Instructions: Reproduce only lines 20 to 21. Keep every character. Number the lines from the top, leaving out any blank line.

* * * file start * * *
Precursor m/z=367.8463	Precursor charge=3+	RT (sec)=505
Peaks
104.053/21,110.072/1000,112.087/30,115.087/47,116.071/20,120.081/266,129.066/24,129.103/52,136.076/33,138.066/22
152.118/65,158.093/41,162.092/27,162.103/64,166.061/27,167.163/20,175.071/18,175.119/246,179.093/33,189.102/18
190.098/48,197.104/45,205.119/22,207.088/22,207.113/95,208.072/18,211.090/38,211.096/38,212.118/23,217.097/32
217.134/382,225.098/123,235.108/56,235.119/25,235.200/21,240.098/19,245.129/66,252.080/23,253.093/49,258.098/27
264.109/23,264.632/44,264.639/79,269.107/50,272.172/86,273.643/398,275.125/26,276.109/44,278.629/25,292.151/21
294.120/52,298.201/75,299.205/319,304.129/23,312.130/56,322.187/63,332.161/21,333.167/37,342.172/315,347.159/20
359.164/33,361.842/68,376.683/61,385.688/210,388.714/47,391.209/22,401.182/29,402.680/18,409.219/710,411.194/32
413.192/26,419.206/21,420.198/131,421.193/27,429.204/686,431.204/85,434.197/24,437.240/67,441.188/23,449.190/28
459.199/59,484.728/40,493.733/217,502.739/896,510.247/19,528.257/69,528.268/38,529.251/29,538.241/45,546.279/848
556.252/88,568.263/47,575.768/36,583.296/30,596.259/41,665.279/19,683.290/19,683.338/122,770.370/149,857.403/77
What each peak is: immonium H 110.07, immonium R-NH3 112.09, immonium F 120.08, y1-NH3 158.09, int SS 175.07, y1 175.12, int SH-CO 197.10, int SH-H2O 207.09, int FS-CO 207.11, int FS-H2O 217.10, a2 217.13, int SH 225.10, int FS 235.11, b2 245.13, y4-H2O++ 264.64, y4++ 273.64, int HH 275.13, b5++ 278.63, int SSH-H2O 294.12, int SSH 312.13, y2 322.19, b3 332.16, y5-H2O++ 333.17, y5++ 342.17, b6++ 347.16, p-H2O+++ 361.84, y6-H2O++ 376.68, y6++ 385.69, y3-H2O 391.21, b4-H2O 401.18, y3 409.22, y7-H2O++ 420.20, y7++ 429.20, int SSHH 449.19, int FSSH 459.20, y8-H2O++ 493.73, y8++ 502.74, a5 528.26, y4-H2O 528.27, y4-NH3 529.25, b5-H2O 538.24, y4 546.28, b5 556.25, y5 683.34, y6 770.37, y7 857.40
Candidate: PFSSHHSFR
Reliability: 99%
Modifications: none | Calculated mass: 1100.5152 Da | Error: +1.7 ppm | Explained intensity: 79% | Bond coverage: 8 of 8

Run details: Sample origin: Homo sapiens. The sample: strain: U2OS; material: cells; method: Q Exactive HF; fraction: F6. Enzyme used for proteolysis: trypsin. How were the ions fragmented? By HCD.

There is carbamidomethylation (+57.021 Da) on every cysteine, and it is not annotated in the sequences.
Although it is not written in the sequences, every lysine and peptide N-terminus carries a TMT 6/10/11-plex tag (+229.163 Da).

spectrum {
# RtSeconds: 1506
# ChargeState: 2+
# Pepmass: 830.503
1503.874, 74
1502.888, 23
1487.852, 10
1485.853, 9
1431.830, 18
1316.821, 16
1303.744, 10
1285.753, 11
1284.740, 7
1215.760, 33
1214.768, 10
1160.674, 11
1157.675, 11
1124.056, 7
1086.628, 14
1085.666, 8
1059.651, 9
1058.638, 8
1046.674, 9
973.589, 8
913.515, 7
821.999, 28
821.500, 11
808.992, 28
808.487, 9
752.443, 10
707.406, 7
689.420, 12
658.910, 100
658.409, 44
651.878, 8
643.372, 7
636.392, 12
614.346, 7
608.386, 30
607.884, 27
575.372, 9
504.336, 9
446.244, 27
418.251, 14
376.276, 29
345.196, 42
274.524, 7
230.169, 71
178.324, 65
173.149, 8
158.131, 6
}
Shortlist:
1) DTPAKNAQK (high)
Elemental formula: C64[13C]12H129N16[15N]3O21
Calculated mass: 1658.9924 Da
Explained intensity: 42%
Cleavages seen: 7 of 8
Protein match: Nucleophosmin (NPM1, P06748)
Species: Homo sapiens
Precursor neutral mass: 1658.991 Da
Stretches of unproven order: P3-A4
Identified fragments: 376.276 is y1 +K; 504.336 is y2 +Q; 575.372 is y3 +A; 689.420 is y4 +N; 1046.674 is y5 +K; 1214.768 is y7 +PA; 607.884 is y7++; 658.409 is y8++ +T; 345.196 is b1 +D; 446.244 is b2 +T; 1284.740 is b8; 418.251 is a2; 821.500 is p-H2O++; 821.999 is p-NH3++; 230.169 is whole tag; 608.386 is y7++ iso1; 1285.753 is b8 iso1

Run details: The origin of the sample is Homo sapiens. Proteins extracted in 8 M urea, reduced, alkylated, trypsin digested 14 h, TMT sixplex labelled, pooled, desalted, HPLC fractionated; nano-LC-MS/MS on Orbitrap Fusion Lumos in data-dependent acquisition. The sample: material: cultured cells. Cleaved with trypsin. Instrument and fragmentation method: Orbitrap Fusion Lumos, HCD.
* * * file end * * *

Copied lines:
spectrum {
# RtSeconds: 1506